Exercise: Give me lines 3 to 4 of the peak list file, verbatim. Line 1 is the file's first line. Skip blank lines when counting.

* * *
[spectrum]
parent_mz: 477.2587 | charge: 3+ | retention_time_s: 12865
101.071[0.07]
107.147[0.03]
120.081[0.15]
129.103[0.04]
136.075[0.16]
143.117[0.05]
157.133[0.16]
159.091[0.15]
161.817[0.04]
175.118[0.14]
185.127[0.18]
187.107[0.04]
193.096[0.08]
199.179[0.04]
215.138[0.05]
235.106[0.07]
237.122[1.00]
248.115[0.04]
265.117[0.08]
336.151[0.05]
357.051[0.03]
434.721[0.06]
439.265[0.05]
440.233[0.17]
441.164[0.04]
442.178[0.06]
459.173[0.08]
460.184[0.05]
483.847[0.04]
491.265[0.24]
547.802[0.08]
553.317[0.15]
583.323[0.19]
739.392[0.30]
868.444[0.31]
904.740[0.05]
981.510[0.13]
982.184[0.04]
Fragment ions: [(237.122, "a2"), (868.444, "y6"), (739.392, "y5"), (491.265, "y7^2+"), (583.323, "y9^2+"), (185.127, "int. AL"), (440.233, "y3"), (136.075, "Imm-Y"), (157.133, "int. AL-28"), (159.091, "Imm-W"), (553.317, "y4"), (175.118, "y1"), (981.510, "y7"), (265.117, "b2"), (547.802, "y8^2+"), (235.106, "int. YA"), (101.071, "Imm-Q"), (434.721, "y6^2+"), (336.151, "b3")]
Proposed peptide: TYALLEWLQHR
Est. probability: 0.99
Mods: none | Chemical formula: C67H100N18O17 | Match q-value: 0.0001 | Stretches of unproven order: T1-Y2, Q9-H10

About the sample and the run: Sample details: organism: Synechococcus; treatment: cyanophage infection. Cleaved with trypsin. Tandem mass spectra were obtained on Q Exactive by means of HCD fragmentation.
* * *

101.071[0.07]
107.147[0.03]